Figure 2 – Locations of Data#3 Offices
A common question regarding technology companies is – So how does a more traditional IT service provider like Data#3 really make its money? The short answer is – by connecting people and technology. Although this may sound quite vague, the scope of the company’s products and services really is that wide. If you have a problem that is best resolved with a technology based solution, chances are that Data#3 can provide the answer. Such solutions may involve: the stgelopment of software to streamline a business’s operations, implementation of hardware to facilitate global communications, or even the recruitment of people to collaborate on a technology based project.
Figure 3 – The Data#3 Solution Lifecycle
Fittingly, Data#3 has defined the following three areas of specialisation: software solutions, infrastructure solutions and people solutions. These loosely correspond with the earlier examples. software solutions involve the stgelopment of software and third-party licensing, infrastructure solutions connect people and technology through hardware and people solutions deal with recruitment and human resource management. Together, these specialisations allow Data#3 to provide end-to-end technology solutions for any sized organisation. Figure 3 further describes how the company delivers a solution from a strategic perspective.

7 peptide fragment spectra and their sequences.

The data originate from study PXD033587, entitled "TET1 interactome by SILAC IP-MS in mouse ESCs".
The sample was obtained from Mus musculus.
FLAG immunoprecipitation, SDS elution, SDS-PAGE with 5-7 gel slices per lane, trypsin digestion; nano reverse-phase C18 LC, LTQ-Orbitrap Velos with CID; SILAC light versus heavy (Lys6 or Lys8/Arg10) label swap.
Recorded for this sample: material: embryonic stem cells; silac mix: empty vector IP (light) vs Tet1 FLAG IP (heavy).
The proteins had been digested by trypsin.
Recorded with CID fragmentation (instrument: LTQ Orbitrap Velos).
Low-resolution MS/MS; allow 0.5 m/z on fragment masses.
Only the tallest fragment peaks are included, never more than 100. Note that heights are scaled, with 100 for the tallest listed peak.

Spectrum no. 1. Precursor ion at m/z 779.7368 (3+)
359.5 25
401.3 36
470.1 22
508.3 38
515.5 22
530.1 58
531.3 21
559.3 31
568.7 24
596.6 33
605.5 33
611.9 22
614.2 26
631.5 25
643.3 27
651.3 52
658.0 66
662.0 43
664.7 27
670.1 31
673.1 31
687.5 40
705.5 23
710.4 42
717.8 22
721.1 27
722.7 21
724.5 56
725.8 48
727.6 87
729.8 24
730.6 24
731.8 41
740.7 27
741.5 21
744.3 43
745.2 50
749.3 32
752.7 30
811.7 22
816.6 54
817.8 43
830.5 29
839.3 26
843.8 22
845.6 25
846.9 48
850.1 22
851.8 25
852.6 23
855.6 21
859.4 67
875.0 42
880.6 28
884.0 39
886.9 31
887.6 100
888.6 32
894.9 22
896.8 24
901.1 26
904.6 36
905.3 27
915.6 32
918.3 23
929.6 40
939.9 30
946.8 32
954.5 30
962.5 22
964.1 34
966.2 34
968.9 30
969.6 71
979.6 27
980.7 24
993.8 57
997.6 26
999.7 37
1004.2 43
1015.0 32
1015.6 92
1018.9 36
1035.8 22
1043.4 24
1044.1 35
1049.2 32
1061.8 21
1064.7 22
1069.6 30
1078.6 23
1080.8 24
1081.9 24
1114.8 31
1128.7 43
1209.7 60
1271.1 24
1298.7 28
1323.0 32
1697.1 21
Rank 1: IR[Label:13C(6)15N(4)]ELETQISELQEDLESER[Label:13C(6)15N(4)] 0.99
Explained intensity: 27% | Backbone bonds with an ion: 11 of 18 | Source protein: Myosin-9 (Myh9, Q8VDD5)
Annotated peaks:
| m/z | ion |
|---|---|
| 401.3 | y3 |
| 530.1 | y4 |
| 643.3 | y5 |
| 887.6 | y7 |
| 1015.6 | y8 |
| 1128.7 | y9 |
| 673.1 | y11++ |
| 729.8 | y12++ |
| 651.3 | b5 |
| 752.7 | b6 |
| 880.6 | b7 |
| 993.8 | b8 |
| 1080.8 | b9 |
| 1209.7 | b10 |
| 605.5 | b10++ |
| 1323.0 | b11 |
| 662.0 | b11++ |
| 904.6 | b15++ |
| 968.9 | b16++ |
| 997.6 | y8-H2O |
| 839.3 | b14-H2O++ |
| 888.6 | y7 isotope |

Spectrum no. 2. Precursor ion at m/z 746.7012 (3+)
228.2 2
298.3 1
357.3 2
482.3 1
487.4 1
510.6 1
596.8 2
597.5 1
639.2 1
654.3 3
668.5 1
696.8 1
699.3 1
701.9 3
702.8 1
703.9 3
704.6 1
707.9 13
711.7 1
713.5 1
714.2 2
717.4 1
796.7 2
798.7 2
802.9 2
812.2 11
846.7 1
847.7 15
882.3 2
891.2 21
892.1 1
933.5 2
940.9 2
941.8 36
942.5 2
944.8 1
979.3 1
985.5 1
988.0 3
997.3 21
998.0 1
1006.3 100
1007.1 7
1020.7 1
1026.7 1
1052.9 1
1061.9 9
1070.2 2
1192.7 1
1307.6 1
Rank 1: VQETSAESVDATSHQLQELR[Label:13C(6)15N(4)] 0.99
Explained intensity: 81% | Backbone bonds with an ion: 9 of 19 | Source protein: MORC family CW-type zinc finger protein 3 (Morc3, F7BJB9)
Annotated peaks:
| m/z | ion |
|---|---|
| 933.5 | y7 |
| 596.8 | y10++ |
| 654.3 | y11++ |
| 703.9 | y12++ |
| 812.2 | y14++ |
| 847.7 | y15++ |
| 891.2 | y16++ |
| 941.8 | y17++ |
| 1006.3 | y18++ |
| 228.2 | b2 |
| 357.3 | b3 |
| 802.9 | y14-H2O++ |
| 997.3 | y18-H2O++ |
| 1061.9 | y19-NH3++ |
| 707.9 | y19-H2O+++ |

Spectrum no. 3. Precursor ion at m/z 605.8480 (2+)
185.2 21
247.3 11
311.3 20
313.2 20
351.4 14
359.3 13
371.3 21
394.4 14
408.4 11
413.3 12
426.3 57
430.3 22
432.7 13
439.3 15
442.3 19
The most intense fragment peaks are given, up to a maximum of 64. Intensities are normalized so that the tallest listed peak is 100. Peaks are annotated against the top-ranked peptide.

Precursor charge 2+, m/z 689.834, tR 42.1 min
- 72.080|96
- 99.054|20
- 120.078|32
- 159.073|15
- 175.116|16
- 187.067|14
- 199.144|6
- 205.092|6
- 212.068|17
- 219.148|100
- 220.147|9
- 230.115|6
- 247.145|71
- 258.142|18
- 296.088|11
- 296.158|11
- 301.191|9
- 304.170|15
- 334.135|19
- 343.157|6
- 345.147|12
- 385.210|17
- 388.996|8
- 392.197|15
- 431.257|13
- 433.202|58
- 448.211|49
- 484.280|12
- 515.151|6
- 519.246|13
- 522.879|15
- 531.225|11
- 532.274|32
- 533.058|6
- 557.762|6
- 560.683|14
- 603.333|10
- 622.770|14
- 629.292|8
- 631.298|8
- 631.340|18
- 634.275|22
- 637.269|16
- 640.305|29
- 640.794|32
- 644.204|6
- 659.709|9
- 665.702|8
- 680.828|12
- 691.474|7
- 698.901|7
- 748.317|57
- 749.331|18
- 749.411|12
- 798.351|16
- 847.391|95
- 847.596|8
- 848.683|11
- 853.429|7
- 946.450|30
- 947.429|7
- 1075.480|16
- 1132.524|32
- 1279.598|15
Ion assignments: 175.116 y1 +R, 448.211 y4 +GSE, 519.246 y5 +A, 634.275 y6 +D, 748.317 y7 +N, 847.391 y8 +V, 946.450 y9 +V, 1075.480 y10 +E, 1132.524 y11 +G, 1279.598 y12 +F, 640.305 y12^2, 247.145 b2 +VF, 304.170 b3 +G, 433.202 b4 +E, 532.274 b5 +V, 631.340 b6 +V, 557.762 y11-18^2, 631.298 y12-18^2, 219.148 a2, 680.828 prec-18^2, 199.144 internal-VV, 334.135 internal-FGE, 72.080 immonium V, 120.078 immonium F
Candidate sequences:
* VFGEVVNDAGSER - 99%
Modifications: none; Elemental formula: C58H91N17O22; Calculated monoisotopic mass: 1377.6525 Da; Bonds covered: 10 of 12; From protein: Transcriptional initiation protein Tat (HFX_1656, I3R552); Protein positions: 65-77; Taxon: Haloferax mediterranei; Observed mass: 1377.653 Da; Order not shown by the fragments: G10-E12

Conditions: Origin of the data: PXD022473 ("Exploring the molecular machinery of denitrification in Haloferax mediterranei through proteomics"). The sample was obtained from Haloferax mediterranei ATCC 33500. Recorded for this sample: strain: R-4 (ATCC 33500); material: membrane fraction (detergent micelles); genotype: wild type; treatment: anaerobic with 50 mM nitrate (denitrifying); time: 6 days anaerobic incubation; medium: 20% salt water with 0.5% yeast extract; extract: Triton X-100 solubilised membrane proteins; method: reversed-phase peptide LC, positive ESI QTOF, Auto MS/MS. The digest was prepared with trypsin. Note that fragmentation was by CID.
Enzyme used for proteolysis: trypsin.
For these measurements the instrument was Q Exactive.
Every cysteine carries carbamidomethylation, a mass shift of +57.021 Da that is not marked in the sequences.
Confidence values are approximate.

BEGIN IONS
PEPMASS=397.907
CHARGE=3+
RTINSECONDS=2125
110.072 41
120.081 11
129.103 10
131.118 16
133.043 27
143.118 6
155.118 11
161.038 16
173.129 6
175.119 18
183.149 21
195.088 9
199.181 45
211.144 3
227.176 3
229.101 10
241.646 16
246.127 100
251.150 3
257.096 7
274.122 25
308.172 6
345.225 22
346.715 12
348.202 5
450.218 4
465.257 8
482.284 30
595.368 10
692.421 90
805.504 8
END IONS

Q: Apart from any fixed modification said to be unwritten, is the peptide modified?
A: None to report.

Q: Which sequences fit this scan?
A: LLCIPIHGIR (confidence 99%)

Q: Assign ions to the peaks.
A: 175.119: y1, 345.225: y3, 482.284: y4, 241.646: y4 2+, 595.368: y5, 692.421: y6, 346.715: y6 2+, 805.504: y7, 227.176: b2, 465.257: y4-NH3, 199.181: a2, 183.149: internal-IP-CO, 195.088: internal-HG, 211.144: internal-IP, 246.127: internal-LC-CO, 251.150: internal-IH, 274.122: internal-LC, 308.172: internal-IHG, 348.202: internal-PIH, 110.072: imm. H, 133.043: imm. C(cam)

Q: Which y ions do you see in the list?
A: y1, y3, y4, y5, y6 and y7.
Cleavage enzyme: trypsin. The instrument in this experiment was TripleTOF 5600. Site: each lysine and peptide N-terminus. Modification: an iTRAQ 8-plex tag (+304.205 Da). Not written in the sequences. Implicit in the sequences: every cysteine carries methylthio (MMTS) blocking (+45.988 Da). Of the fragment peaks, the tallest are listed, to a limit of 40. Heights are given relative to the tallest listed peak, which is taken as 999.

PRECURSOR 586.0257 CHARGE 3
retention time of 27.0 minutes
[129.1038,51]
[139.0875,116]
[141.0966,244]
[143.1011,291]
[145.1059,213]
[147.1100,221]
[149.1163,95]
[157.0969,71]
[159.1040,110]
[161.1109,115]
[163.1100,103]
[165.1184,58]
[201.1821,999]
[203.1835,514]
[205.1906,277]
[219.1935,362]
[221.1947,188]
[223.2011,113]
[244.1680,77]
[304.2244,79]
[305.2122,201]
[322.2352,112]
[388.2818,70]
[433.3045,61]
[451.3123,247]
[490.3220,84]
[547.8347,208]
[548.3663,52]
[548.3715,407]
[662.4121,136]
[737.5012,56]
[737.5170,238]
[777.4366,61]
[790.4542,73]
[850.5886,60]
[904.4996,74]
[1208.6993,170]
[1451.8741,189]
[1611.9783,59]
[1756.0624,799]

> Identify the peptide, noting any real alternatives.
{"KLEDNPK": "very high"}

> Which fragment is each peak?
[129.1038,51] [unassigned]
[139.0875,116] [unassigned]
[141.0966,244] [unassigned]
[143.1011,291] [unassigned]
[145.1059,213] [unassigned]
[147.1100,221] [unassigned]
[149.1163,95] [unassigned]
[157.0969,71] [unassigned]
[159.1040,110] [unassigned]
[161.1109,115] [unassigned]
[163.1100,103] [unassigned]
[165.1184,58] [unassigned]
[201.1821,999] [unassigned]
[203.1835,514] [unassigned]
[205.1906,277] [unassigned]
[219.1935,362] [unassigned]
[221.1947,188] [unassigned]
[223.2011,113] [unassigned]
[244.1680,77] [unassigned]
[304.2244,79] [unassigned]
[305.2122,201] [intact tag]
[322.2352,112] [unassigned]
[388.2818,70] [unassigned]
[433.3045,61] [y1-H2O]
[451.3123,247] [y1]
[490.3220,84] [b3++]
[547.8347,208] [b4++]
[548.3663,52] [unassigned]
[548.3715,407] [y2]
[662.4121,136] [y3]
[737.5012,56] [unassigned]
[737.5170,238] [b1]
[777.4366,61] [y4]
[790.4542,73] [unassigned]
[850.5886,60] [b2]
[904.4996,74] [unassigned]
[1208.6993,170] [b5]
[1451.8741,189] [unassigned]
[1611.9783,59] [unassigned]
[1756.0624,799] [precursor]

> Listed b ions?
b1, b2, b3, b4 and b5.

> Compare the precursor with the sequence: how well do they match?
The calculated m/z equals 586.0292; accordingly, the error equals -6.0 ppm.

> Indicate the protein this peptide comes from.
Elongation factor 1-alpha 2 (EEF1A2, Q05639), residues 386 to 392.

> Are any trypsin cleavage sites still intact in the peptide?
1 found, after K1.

Our valuation of Data#3 reads like a textbook example of a wonderful business. For the 2009 financial period, Data#3 has delivered a normalised return on equity (NROE) of over 61%. Also looking at the company’s NROE history (See Figure 4), we can see that NROE has been steadily increasing for the past five years. In simpler terms, the business has become more and more profitable as time has passed. This is one of the most recognisable signs of a truly good business.
Figure 4 – Normalised Return on Equity for Data#3
Figure 4 also shows that Data#3 has consistently been able to reinvest a significant portion of its earnings. Not only has the company had the opportunity to do so, but it has been able to reinvest at increasingly higher rates. Although this continued growth in NROE is not expected to continue indefinitely, it is a sign that margins have improved and profitability is getting better. Most companies generally find it harder to maintain previous NROE levels as they become burdened with more capital, so this is another sign that Data#3 has the traits of a truly wonderful business.
Figure 5 – Five-Year Performance for Data#3
To reiterate the company’s increasingly strong profitability, we can also look at movements in equity and profits over the past five years. Figure 5 shows that while equity has less than doubled, profits have actually nearly tripled. What is also a testament to the company’s performance is that it hasn’t had the need to employ debt to fund its growth. The company has quite literally grown itself through strong profits, significant reinvestment and sensible capital management.
Figure 6 – StockVal Valuation for Data#3
We value Data#3 Limited at $7.71 for 2010. While this is based on quite a conservative Adopted Performance Criteria (APC) and Required Return (RR), we believe it is warranted considering the fundamentals of the industry. Even though we think the industry is much more resilient than during the dot-com bubble, it is operating in some of the toughest economic conditions in the last 10 years.
Guy Carson uses StockVal. Exclusively for The Bull subscribers, StockVal is offering a free two-week test drive – click here.